John Bailey will remain in his post as president of the Academy of Motion Picture Arts and Sciences following an internal investigation that cleared him of sexual harassment allegations.
The Academy released a statement on Tuesday, saying: “The committee unanimously determined that no further action was merited on this matter. The findings and recommendations of the committee were reported to the board, which endorsed its recommendation. John Bailey remains president of the Academy.”
Allegations against the 75-year-old were reported earlier this month, following his election as president of the US film association last August. Contrary to reports that three complaints were made, a single case was investigated by the Academy’s internal committee, “consulting with outside counsel with expertise in matters related to harassment”.
Under the Academy’s confidentiality rules, details of the charges were not made public, but according to media reports, one woman alleged inappropriate touching by Bailey in a transport van on a film set a decade ago. “That did not happen,” Bailey asserted in a letter to Academy staff. He said the media reports were “false” and “have served only to tarnish my 50-year career”.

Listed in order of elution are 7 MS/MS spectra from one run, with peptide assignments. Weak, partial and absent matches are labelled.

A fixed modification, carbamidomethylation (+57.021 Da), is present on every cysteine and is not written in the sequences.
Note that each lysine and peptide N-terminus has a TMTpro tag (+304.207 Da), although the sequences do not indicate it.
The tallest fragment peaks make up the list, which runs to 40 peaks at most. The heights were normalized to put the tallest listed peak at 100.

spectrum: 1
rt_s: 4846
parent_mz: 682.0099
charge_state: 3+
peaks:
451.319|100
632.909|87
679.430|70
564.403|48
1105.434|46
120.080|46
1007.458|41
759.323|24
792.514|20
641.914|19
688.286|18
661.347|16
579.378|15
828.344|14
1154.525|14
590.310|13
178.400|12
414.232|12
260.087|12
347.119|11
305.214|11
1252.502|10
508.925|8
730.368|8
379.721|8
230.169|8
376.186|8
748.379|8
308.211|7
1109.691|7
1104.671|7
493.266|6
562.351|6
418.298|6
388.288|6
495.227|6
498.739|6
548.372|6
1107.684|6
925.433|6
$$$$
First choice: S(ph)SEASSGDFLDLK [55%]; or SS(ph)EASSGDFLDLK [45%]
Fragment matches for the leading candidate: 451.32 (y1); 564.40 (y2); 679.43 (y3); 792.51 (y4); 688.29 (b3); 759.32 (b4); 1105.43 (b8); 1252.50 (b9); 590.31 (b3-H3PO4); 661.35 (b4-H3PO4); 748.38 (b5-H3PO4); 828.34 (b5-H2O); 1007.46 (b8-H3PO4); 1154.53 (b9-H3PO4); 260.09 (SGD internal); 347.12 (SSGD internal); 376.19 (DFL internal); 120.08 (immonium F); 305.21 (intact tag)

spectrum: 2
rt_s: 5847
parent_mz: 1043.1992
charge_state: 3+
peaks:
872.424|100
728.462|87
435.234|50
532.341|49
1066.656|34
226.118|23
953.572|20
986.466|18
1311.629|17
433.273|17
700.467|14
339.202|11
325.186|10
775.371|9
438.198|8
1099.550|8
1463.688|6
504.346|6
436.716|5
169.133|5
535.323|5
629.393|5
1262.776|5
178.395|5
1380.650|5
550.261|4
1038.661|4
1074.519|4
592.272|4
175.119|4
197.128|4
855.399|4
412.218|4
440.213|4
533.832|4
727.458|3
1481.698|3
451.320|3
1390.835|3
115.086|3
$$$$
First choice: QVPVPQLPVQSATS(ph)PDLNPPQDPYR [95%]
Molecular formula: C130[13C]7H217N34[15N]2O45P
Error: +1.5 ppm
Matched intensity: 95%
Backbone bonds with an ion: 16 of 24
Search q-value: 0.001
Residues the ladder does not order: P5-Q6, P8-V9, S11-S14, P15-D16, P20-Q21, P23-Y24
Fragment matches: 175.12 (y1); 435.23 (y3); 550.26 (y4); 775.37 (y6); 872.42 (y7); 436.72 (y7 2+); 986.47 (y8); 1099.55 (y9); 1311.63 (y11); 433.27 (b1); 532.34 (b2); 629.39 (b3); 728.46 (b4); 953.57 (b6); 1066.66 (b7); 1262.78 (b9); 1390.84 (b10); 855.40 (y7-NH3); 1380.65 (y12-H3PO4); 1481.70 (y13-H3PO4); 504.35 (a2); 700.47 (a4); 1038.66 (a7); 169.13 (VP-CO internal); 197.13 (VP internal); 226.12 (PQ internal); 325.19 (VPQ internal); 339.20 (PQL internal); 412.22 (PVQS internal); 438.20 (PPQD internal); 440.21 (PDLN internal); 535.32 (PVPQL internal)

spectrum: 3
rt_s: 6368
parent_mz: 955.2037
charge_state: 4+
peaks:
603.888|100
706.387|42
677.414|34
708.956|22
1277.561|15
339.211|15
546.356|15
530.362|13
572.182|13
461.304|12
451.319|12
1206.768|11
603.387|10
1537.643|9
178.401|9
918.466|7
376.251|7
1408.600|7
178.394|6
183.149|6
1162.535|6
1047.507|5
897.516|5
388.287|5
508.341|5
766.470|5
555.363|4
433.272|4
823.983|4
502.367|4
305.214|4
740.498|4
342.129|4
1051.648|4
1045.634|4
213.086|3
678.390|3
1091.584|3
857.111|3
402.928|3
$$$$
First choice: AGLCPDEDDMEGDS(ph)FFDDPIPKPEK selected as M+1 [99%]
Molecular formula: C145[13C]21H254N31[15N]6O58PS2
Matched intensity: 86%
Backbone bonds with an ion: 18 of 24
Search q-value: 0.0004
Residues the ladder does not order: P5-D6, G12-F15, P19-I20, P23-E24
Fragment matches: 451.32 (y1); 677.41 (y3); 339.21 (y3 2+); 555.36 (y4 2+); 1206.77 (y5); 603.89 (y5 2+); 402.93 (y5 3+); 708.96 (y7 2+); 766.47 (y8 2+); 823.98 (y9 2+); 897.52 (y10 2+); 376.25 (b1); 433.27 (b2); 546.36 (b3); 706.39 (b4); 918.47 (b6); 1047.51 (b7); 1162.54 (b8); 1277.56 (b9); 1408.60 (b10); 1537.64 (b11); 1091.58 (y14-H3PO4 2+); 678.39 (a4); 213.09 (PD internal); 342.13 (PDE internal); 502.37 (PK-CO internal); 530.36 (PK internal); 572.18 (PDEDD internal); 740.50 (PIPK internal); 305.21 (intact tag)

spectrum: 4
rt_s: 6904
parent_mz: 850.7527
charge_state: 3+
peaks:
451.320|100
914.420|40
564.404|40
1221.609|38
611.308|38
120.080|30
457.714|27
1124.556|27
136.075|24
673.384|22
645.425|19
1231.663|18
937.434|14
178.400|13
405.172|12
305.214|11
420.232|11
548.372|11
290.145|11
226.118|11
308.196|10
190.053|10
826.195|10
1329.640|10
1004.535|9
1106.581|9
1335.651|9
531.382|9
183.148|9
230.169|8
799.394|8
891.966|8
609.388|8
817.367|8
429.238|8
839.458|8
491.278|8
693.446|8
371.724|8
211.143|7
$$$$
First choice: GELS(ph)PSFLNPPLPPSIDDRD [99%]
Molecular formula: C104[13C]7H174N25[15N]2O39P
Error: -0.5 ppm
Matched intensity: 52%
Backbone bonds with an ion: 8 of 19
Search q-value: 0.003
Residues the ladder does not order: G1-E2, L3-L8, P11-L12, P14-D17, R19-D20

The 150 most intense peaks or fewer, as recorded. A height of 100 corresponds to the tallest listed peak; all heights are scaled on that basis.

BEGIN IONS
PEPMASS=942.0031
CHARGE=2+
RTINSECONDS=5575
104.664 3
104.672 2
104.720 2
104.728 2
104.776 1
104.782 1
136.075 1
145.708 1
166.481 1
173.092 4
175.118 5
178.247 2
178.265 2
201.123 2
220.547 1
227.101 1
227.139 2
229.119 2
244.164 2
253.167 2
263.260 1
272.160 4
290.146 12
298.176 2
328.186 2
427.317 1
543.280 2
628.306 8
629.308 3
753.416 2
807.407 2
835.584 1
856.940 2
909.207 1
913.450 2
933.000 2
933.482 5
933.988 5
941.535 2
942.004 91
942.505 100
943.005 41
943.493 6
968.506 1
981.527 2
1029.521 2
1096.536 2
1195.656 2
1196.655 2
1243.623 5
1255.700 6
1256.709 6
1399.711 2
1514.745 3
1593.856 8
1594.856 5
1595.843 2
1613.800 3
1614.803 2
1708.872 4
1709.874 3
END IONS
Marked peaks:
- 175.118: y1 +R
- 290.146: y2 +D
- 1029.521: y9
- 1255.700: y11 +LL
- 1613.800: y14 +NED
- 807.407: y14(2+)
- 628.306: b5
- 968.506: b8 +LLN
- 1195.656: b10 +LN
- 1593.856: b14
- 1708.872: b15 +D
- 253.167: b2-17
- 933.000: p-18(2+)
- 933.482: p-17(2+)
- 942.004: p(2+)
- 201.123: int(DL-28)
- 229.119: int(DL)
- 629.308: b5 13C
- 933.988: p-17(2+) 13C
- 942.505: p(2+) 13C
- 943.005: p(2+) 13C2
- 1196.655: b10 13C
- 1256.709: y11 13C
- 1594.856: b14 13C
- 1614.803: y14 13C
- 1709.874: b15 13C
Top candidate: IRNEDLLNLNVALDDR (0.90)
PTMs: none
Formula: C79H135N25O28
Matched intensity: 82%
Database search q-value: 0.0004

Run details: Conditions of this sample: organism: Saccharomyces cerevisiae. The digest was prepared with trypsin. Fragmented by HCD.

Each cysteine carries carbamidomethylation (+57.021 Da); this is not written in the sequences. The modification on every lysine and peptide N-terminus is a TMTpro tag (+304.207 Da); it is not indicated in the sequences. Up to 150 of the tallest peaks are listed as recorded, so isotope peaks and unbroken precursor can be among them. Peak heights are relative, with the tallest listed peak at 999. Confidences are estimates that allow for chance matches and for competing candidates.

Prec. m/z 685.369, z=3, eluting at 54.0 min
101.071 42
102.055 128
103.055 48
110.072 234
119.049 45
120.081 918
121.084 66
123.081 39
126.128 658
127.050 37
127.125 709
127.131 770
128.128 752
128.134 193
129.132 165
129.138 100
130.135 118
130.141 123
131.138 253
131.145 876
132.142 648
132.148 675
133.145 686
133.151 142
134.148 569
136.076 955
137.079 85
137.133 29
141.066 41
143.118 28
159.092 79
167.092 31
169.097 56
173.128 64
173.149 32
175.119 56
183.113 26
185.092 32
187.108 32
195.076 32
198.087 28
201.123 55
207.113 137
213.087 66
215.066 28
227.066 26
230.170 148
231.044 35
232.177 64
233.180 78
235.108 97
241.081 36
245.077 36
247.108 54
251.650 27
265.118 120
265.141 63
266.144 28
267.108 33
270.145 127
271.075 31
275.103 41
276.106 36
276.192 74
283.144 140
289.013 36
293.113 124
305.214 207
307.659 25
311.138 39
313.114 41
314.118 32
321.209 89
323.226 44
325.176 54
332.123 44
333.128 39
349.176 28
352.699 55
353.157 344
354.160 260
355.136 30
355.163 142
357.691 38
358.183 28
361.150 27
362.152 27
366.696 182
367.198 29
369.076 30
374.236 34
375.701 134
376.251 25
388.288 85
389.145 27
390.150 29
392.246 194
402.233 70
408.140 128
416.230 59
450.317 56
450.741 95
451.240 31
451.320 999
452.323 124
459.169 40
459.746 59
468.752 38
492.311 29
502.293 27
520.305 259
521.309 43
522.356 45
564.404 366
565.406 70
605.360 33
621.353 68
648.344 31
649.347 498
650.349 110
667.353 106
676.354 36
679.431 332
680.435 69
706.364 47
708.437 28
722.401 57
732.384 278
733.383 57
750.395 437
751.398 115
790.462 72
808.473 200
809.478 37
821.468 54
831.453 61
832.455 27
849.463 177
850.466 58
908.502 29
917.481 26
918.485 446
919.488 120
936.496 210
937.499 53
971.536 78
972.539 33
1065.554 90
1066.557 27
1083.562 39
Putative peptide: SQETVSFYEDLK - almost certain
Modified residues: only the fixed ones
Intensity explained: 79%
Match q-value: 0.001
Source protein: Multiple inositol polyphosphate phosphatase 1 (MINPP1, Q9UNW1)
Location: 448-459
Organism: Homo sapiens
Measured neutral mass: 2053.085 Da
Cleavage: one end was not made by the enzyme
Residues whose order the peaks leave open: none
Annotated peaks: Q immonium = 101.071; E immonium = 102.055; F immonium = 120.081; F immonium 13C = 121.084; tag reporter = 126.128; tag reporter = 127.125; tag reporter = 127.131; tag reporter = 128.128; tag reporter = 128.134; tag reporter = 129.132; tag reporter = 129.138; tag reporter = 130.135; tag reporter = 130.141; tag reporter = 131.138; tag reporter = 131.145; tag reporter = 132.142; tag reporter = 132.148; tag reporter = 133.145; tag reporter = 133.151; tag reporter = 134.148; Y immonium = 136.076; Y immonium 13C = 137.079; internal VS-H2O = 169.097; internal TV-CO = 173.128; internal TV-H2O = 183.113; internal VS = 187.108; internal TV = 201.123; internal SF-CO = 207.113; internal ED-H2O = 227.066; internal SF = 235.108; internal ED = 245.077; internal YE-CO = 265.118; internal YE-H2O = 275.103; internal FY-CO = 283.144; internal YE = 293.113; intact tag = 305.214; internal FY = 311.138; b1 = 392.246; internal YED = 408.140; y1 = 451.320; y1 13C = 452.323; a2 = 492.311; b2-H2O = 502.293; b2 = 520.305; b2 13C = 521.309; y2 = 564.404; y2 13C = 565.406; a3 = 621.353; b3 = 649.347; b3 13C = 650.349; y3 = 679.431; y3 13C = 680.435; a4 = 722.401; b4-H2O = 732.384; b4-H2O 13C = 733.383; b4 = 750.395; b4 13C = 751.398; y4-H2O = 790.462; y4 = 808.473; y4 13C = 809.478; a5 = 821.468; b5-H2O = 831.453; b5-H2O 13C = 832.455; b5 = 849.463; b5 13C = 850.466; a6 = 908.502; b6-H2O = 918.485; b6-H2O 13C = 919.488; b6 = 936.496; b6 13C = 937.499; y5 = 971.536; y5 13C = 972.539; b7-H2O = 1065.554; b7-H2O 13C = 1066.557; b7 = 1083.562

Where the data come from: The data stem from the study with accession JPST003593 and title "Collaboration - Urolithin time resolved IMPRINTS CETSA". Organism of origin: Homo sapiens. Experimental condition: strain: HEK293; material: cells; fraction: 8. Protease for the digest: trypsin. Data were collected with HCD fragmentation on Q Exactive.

The incident is the first test for the Academy’s new conduct policy, which was revised last December in the wake of accusations of sexual misconduct levelled against Hollywood figures, in particular the producer Harvey Weinstein, who was expelled from the Academy last October.
Bailey is the first cinematographer to become Academy president, having served as governor of its cinematographers’ branch for a decade. His credits include Groundhog Day, The Big Chill and American Gigolo. Bailey’s predecessor, Cheryl Boone Isaacs, presided over the Academy’s ambitious move to increase the diversity of its members in the wake of criticism that it was dominated by older, white males. At this year’s Oscars, which were marked by statements in support of diversity, gender equality and the Time’s Up and #MeToo movements, Bailey declined make the customary address, saying that “the president’s address often stops the show”.
In his letter, Bailey wrote: “While there have been well documented instances of individuals in this industry not treating women with respect, I am not one of them. I care deeply about women’s issues and support equal treatment and access for all individuals working in this profession.”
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